subsisting on bread; bread-eating.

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What is the origin of panivorous?

The English adjective panivorous “bread-eating” comes from the Latin noun pānis (inflectional stem pāni-) “bread” and the Latin combining form -vorus “devouring,” a derivative of the verb vorāre “to eat up, devour” (pānivorus does not occur in Latin).

how is panivorous used?

I ate it toasted for breakfast and took it to school as the foundation of my lunch sandwich. An equivocal frisson traversed my now infinitely more sophisticated panivorous spirit when I read that Wonder Bread’s parent company filed for bankruptcy in 2012.

Steven L. Kaplan, "Introduction," The Stakes of Regulation: Perspectivees on Bread, Politics and Political Economy Forty Years Later, 2015

the people who persevered in their panivorous propensities, accused the emperor of selling our corn to the English.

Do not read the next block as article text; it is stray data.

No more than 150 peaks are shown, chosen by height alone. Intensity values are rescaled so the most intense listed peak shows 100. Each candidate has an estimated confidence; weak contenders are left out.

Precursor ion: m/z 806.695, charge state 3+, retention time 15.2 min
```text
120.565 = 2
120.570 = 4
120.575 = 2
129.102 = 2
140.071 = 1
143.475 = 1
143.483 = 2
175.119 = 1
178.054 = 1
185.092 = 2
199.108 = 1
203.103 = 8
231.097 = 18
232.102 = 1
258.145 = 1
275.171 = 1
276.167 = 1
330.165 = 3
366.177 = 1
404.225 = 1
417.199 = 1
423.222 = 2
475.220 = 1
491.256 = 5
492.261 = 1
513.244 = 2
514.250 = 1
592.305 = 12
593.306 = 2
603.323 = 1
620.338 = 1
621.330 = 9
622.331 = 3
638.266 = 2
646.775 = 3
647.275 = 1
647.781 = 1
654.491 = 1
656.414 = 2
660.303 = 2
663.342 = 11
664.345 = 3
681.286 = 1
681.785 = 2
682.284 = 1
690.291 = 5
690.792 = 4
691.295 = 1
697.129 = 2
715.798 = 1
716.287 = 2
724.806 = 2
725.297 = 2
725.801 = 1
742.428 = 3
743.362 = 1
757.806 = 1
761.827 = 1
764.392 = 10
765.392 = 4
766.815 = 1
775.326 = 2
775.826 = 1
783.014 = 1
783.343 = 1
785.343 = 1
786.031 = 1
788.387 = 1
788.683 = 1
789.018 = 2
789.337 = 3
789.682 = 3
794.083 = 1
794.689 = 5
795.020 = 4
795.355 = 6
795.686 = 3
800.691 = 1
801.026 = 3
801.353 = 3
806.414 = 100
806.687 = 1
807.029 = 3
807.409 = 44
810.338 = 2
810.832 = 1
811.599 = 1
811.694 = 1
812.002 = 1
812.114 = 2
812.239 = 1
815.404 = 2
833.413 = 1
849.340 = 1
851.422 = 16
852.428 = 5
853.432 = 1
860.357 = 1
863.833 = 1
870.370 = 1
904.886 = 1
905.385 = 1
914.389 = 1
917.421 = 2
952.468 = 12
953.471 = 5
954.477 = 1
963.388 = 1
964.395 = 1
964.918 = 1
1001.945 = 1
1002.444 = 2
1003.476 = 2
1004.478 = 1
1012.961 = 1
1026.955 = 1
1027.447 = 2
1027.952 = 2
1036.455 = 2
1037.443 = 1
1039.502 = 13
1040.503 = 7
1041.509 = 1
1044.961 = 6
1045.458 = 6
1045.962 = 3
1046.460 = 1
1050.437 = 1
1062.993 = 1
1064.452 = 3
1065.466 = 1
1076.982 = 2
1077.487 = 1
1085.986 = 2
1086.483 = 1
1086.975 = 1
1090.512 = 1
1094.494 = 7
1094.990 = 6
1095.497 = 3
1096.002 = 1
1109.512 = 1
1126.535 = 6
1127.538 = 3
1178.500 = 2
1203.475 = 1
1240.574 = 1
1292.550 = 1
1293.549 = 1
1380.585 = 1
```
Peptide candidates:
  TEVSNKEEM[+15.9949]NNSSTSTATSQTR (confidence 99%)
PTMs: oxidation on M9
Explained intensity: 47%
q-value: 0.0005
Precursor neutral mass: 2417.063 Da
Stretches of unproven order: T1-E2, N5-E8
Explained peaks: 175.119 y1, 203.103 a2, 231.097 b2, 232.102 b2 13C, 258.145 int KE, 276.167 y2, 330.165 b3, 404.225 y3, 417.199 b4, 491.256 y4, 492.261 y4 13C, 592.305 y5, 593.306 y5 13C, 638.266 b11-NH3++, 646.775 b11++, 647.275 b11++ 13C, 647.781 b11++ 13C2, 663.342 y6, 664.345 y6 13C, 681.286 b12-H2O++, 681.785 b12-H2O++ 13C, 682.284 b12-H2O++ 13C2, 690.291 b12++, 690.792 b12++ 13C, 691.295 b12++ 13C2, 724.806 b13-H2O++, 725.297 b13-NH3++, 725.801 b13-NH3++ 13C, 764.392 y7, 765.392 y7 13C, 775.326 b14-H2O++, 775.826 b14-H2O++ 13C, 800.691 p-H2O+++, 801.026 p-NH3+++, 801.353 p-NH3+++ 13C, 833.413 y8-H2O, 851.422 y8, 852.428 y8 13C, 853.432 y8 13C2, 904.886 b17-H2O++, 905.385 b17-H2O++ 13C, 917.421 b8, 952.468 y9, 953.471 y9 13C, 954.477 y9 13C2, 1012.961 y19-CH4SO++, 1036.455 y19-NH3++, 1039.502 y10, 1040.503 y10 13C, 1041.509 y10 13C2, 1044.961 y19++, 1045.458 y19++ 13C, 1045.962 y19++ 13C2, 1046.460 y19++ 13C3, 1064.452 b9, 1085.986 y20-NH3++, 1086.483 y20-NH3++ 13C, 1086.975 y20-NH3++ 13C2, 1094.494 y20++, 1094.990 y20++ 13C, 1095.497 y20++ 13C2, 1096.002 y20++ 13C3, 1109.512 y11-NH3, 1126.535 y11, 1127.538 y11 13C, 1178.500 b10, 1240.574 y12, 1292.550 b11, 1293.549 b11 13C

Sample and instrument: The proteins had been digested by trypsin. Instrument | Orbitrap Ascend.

Joseph Fouché, Memoirs of Joseph Fouché, translated from French, 1825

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Thursday, June 11, 2020

klatsch

[ klahch, klach ]

noun

a casual gathering of people, especially for refreshments and informal conversation: a sewing klatsch.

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What is the origin of klatsch?

You usually associate klatsch “a casual party” with coffee klatsch “a casual gathering for gossiping and drinking coffee.” Coffee klatsch is a partial rendering of German Kaffeeklatsch (in English kaffee klatsch or kaffee klatch). Coffee and Kaffee need no explanation. Klatsch is informal German for “gossip, gossiping,” from the verb klatschen, of imitative origin. In German Klatsch also means “a slap, a crack (as of a bat), a clap (of the hands).” Klatsch (klatch) entered English in the 1950s.

how is klatsch used?

Maybe they didn’t have anything in common and that was the point, was the thing that made the klatsch interesting, hearing the various perspectives people had.